ST. LOUIS -- "For the last six years, I've found myself almost apologizing for the way we play . . . When I was a kid, I used to follow the Dodgers, and they were like us. They had defense and pitching and they won. I can't recall the Dodgers always having to apologize for the way they played."

Ozzie Smith, St. Louis Cardinals

Maybe now the Cardinals can stop tugging their forelocks and kicking the dirt with their toes as they try to explain why a bitty band of rabbits, dinkers, dunkers, sinkerballers and change-up artists can be on the brink of winning the World Series.

"I don't know if we can beat Frank Viola," says Manager Whitey Herzog one day. "I don't know if we can score enough runs to pull this thing out," he says the next. "We're really struggling without Jack Clark and Pendleton. Greg Mathews is out for the Series now. If it goes seven games, I'm gonna to call Koufax and see how his arm feels."

Thursday night, after his team's 4-2 win in Game 5, Herzog was back at it, poor- mouthing to beat the band -- or the Twins. "Our fans were about one-fifth as loud as theirs 'cause there's air above you here . . . Gonna be tough. Hope we can keep the ball in that park . . . We've been struggling since the all-star break."

The poor, pathetic Cardinals, the Out of Gas Gang, the Going, Going Gone Cards, are one victory from another world title. After three straight losses, the Minnesota Twins look like they don't know what hit them. Now, we all go back to Minneapolis with John Tudor, who's won 43 of his last 53 decisions and mesmerized the Twins in Game 3, going against Les Straker, career 8-10, who pitched the game of his life last time out (six shutout innings) and isn't likely to do it again.

What the Cardinals displayed here for three nights was old-fashioned baseball. Every aspect of the game, except power hitting. Gross score: 14-5. As bad in its way as the 18-5 assault the Twins dropped on the Cardinals in the Metrodome.

The Twins laid their best shot on the Cardinals back then and St. Louis barely blinked. Will the Twins have that much retaliatory strength now? "We just have to show them what we can do. They don't know yet," said Tommy Herr before Game 3. "We have to get them rattled, prove we can steal, make them think about the hit and run."

Now, the Twins are blinking plenty. They are showing every symptom of a National League disease called Cardinal Coma. In the sixth inning of a scoreless game Thursday evening, Vince Coleman hit a grounder right at first baseman Kent Hrbek. It took a flat skip, no big deal. But the portly 244-pound Hrbek got the jitters and booted the ball. It rolled one foot away. That was all Coleman needed to reach first -- safe in a tie. Next, Ozzie Smith bunted toward third. Bert Blyleven had time to make a play, but he rushed -- tried for a short-hop, bare-hand pickup. Next, Coleman and Smith pulled a double steal -- didn't even draw a throw as catcher Tim Laudner dropped the pitch trying to rush his peg.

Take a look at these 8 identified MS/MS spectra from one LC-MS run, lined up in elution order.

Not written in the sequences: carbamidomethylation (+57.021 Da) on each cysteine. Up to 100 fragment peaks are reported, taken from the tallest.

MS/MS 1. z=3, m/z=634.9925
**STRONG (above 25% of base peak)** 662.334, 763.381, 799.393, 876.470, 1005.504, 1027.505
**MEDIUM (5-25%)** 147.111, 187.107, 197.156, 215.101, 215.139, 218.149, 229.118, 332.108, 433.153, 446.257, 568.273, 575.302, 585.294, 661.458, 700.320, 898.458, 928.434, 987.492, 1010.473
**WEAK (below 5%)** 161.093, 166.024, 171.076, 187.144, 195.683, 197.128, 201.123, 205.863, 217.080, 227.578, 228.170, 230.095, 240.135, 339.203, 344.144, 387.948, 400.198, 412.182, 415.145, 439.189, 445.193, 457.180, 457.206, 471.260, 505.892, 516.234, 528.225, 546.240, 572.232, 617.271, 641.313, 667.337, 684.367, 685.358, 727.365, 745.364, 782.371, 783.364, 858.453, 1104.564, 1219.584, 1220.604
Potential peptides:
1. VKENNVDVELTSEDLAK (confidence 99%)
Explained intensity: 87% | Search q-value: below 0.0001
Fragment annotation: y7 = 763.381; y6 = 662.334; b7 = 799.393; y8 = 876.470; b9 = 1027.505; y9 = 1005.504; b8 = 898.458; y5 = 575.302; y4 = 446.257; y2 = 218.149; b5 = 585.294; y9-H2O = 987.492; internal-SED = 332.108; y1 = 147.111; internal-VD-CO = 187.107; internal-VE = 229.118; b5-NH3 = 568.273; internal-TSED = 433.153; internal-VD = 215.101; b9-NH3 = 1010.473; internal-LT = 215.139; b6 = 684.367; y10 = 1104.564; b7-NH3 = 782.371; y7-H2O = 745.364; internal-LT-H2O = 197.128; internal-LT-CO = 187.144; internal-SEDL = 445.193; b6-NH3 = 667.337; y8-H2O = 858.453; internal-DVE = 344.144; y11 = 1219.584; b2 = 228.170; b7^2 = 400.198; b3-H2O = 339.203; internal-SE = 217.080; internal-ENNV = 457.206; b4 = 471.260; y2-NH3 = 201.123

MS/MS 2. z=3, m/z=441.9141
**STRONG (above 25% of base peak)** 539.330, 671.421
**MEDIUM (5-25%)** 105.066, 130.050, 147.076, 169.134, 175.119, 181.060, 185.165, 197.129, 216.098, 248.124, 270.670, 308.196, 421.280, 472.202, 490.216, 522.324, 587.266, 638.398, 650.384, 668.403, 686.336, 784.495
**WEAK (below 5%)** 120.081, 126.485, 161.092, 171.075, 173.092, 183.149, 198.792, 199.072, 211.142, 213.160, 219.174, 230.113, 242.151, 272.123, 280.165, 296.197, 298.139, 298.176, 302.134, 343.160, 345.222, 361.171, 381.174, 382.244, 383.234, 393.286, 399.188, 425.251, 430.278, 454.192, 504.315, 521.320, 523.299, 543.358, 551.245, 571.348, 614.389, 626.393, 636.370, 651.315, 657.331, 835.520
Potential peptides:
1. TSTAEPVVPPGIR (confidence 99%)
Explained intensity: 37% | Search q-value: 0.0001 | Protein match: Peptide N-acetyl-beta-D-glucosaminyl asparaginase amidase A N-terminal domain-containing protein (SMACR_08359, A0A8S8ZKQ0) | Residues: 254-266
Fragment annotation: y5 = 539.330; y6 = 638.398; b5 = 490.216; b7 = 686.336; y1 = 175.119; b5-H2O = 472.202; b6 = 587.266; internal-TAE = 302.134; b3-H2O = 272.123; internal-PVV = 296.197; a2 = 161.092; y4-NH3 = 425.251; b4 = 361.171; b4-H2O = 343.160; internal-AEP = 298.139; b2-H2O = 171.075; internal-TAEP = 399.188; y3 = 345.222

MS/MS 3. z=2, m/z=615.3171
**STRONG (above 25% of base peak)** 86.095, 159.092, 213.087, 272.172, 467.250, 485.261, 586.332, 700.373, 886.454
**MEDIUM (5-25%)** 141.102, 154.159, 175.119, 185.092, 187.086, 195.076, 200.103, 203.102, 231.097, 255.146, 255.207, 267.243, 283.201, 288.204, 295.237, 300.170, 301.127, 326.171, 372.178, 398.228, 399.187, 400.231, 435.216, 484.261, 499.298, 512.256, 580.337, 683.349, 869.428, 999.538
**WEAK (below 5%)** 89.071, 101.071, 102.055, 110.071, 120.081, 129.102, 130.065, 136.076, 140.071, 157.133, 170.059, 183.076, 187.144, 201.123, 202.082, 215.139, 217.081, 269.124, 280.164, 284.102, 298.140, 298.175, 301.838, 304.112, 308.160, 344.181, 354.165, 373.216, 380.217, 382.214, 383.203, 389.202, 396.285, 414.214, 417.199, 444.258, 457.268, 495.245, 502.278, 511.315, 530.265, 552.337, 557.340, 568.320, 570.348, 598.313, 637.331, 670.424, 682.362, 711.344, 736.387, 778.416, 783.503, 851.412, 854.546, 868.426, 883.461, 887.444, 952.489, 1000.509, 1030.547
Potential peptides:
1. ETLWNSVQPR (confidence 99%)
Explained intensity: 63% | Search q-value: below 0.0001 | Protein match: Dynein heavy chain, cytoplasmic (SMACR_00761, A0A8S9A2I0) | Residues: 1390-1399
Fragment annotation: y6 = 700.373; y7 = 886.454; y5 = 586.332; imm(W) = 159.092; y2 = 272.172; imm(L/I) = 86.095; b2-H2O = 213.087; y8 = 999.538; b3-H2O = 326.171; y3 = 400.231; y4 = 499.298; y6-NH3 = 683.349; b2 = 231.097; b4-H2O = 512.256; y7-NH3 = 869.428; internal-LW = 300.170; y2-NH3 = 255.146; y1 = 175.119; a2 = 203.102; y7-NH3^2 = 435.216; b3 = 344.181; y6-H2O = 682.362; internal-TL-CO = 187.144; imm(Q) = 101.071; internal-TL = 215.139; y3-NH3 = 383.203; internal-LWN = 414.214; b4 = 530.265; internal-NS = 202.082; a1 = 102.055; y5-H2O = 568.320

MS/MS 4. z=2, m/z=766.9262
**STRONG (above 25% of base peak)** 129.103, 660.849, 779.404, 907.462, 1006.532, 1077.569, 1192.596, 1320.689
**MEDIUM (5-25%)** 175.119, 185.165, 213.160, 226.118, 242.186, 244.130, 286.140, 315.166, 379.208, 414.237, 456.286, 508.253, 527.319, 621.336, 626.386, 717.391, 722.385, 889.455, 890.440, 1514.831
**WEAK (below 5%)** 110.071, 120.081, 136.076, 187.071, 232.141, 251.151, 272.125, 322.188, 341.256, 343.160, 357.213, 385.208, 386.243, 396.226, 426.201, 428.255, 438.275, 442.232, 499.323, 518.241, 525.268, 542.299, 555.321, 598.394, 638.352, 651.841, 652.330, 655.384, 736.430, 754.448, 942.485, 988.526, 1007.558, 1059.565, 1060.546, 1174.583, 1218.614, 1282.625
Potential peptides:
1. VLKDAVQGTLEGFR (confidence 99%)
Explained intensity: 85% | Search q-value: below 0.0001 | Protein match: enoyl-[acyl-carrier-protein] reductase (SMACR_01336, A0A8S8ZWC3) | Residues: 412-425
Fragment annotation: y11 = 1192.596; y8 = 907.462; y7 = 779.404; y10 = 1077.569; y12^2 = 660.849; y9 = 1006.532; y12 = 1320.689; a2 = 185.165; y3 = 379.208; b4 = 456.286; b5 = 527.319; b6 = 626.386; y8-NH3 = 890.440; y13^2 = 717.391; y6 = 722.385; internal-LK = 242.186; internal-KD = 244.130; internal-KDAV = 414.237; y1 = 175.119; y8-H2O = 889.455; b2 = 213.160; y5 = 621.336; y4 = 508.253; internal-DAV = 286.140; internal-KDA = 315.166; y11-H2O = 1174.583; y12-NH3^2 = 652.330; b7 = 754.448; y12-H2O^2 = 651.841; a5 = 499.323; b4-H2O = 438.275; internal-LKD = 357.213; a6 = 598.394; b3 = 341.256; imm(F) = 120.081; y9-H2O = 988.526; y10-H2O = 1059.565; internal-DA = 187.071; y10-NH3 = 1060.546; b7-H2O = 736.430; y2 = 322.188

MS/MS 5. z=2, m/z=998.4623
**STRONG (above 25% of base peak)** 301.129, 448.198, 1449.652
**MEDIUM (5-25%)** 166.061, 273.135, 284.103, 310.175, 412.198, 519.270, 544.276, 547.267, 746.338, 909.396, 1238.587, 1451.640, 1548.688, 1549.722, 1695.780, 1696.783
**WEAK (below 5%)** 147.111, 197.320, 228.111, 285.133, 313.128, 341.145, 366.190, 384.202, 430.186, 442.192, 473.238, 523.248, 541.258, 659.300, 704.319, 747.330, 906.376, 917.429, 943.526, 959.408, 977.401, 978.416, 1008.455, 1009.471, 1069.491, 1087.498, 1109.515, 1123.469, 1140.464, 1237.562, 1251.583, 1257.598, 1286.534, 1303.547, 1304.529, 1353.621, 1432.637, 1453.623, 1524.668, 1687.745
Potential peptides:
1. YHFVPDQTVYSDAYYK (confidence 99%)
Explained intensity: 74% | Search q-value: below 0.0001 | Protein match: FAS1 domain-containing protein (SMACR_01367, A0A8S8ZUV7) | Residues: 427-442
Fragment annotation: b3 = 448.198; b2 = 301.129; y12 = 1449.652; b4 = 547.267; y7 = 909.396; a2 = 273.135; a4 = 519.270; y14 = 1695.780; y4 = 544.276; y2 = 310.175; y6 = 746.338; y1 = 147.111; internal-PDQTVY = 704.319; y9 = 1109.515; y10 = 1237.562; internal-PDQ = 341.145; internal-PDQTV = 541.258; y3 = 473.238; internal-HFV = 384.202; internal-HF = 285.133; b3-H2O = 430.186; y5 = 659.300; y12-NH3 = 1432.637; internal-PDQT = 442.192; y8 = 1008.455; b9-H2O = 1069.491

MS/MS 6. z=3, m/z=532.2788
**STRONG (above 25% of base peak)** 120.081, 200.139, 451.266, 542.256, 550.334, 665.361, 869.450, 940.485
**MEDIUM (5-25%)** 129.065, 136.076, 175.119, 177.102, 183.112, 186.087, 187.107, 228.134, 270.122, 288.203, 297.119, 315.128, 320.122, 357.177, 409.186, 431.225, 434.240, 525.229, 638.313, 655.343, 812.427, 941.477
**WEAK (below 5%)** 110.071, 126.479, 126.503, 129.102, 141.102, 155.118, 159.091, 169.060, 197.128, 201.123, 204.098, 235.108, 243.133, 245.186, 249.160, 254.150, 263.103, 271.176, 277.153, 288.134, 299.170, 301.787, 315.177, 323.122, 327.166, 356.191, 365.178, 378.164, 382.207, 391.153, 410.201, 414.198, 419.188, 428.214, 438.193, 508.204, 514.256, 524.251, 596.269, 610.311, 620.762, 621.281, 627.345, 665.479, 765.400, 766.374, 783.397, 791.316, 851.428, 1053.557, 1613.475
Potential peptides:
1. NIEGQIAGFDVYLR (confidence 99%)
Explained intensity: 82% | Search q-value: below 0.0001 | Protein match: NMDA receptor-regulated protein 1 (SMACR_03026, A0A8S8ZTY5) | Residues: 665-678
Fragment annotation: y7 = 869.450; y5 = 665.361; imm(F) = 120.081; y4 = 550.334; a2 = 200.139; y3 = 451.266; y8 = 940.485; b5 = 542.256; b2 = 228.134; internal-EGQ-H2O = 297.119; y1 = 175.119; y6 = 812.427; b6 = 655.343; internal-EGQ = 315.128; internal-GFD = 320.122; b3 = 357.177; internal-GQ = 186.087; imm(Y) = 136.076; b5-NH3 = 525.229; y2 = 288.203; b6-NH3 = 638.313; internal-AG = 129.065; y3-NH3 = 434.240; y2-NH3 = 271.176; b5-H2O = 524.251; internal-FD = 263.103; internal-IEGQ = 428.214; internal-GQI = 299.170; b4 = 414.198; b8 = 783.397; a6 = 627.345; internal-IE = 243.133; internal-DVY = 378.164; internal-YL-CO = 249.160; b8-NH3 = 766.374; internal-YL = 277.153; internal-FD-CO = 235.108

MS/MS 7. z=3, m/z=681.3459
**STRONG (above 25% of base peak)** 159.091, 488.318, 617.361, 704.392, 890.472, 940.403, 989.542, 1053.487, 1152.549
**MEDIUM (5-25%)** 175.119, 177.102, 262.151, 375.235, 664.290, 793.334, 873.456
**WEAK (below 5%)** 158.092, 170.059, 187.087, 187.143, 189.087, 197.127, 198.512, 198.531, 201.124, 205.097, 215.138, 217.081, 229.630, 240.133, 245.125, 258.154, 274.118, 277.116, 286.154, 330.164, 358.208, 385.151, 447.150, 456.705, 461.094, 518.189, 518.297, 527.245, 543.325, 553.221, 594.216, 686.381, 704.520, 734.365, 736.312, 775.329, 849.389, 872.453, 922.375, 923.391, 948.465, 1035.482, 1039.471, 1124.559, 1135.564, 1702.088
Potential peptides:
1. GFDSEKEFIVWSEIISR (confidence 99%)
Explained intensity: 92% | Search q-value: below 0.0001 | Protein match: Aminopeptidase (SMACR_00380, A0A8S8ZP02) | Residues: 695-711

Just when Blyleven should have been out of the jam -- bases loaded, two outs and young Curt Ford at the plate -- Coleman got back in the act, dancing off third, threatening to steal home, doing the best Jackie Robinson imitation in 30 years. Blyleven threw two balls, had to come in with fastball strikes and Ford snapped a little two-run liner to center. Before the inning was over, shortstop Greg Gagne had dropped a perfect room service hop of a grounder, then kicked it halfway to first base as a run scored.

By the time the dust (and the Twins' brains) had cleared, the Cardinals had stolen five bases (the most in a Series game in 80 years), caused a balk, precipitated an error, beaten out a grounder to short and pulled off two perfect hit and runs with Jose Oquendo stealing and Tony Pena hitting to right.

The longer this Series goes, the more the Cardinals learn about how to pitch to the Twins sluggers. Heat to Gary Gaetti and slop to Tom Brunansky. The Twins have hit only two or three balls here in three games that would have reached a fence in the Metrodome, much less gone over one. Herzog says four; he'd say 20 if he could get anybody to believe it. Replay these contests in the Thunderdome and, unless eight balls are lost in the stupid ceiling, the scores are the same: 3-1, 7-2 and 4-2.

The Cardinals have learned that they can handle Juan Berenguer. Even Berenguer, in an unwise admission, said the Cardinals were perfect to beat him with their slap-hitting, which negates his fastballs. The Cardinals often lit up Jeff Reardon when he was a National Leaguer and don't fear him at all. They've nailed Frank Viola; if they face him in Game 7, they know that his ERA on three days' rest is two runs higher than on four days' or more. As for rookie Straker, they can't wait. Run? If they get to first base, you ain't seen nothin' yet.

The Cardinals vow that the Dome's noise does not bother them, only the roof and the short fences. Maybe and maybe not. If all that is involved in the rest of this Series is a resolution of which team is the better total baseball outfit, then this shebang is history already because both clubs should know the answer to that one by now.

If the Cardinals finish their execution as swiftly and convincingly as they concluded the final game against the Giants, then the Upper Midwest may have unkind words to say about the Twins this winter. They should not. The Cardinals, even without Clark, Pendleton and Mathews, are vastly better than many people think.

The Twins -- who have nothing whatsoever to be ashamed of -- are no longer among the legions who wonder how in the world the apologetic little depleted Cardinals can do the crazy things they do.